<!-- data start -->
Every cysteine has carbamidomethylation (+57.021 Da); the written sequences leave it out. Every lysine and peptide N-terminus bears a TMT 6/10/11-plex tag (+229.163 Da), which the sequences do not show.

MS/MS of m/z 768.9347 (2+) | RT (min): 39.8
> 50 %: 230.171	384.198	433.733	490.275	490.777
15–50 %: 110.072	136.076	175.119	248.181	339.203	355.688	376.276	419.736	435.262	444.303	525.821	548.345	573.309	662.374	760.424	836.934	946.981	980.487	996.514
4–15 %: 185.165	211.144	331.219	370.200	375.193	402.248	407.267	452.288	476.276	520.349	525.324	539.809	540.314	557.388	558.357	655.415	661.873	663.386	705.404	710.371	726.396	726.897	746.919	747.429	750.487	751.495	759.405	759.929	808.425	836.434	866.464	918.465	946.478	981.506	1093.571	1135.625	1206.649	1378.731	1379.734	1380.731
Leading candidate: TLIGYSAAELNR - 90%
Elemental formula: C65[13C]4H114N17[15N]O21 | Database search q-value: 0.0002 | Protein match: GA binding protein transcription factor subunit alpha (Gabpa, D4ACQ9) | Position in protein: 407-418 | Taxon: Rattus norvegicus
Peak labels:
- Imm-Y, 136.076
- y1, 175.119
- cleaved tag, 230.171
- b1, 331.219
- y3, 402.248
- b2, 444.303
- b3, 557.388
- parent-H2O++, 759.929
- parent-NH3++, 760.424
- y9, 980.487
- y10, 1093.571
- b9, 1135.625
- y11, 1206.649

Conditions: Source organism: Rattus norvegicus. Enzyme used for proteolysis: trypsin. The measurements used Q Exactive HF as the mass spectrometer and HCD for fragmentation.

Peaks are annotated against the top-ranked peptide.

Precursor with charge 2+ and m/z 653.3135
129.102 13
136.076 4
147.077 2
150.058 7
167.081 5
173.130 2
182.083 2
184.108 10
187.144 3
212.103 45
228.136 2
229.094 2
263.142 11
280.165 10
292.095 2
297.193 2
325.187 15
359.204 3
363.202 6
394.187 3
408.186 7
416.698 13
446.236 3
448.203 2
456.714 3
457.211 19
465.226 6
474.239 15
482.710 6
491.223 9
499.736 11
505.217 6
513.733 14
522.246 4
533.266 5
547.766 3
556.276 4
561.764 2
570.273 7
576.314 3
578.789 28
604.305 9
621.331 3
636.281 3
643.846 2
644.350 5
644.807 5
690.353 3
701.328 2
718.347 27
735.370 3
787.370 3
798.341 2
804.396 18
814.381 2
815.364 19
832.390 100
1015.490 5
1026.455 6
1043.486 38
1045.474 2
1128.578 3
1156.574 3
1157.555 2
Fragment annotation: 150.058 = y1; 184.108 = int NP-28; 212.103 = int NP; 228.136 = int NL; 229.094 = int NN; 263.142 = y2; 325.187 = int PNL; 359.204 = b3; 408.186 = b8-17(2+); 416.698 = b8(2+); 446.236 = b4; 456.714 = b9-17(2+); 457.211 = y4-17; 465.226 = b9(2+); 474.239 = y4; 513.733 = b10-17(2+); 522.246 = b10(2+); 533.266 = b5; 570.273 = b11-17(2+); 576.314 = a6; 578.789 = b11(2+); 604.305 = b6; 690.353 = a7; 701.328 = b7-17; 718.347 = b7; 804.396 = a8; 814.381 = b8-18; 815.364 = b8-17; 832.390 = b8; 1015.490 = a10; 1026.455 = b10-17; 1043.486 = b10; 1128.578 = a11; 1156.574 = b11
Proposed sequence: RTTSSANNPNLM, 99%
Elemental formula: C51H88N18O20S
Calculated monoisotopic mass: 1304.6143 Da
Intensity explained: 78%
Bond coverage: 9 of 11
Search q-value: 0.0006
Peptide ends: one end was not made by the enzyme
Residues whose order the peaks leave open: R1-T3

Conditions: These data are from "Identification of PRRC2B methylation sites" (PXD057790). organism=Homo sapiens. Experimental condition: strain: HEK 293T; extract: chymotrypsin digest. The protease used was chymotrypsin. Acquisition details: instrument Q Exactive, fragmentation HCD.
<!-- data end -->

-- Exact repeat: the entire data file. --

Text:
Every cysteine has carbamidomethylation (+57.021 Da); the written sequences leave it out. Every lysine and peptide N-terminus bears a TMT 6/10/11-plex tag (+229.163 Da), which the sequences do not show.

MS/MS of m/z 768.9347 (2+) | RT (min): 39.8
> 50 %: 230.171	384.198	433.733	490.275	490.777
15–50 %: 110.072	136.076	175.119	248.181	339.203	355.688	376.276	419.736	435.262	444.303	525.821	548.345	573.309	662.374	760.424	836.934	946.981	980.487	996.514
4–15 %: 185.165	211.144	331.219	370.200	375.193	402.248	407.267	452.288	476.276	520.349	525.324	539.809	540.314	557.388	558.357	655.415	661.873	663.386	705.404	710.371	726.396	726.897	746.919	747.429	750.487	751.495	759.405	759.929	808.425	836.434	866.464	918.465	946.478	981.506	1093.571	1135.625	1206.649	1378.731	1379.734	1380.731
Leading candidate: TLIGYSAAELNR - 90%
Elemental formula: C65[13C]4H114N17[15N]O21 | Database search q-value: 0.0002 | Protein match: GA binding protein transcription factor subunit alpha (Gabpa, D4ACQ9) | Position in protein: 407-418 | Taxon: Rattus norvegicus
Peak labels:
- Imm-Y, 136.076
- y1, 175.119
- cleaved tag, 230.171
- b1, 331.219
- y3, 402.248
- b2, 444.303
- b3, 557.388
- parent-H2O++, 759.929
- parent-NH3++, 760.424
- y9, 980.487
- y10, 1093.571
- b9, 1135.625
- y11, 1206.649

Conditions: Source organism: Rattus norvegicus. Enzyme used for proteolysis: trypsin. The measurements used Q Exactive HF as the mass spectrometer and HCD for fragmentation.

Peaks are annotated against the top-ranked peptide.

Precursor with charge 2+ and m/z 653.3135
129.102 13
136.076 4
147.077 2
150.058 7
167.081 5
173.130 2
182.083 2
184.108 10
187.144 3
212.103 45
228.136 2
229.094 2
263.142 11
280.165 10
292.095 2
297.193 2
325.187 15
359.204 3
363.202 6
394.187 3
408.186 7
416.698 13
446.236 3
448.203 2
456.714 3
457.211 19
465.226 6
474.239 15
482.710 6
491.223 9
499.736 11
505.217 6
513.733 14
522.246 4
533.266 5
547.766 3
556.276 4
561.764 2
570.273 7
576.314 3
578.789 28
604.305 9
621.331 3
636.281 3
643.846 2
644.350 5
644.807 5
690.353 3
701.328 2
718.347 27
735.370 3
787.370 3
798.341 2
804.396 18
814.381 2
815.364 19
832.390 100
1015.490 5
1026.455 6
1043.486 38
1045.474 2
1128.578 3
1156.574 3
1157.555 2
Fragment annotation: 150.058 = y1; 184.108 = int NP-28; 212.103 = int NP; 228.136 = int NL; 229.094 = int NN; 263.142 = y2; 325.187 = int PNL; 359.204 = b3; 408.186 = b8-17(2+); 416.698 = b8(2+); 446.236 = b4; 456.714 = b9-17(2+); 457.211 = y4-17; 465.226 = b9(2+); 474.239 = y4; 513.733 = b10-17(2+); 522.246 = b10(2+); 533.266 = b5; 570.273 = b11-17(2+); 576.314 = a6; 578.789 = b11(2+); 604.305 = b6; 690.353 = a7; 701.328 = b7-17; 718.347 = b7; 804.396 = a8; 814.381 = b8-18; 815.364 = b8-17; 832.390 = b8; 1015.490 = a10; 1026.455 = b10-17; 1043.486 = b10; 1128.578 = a11; 1156.574 = b11
Proposed sequence: RTTSSANNPNLM, 99%
Elemental formula: C51H88N18O20S
Calculated monoisotopic mass: 1304.6143 Da
Intensity explained: 78%
Bond coverage: 9 of 11
Search q-value: 0.0006
Peptide ends: one end was not made by the enzyme
Residues whose order the peaks leave open: R1-T3

Conditions: These data are from "Identification of PRRC2B methylation sites" (PXD057790). organism=Homo sapiens. Experimental condition: strain: HEK 293T; extract: chymotrypsin digest. The protease used was chymotrypsin. Acquisition details: instrument Q Exactive, fragmentation HCD.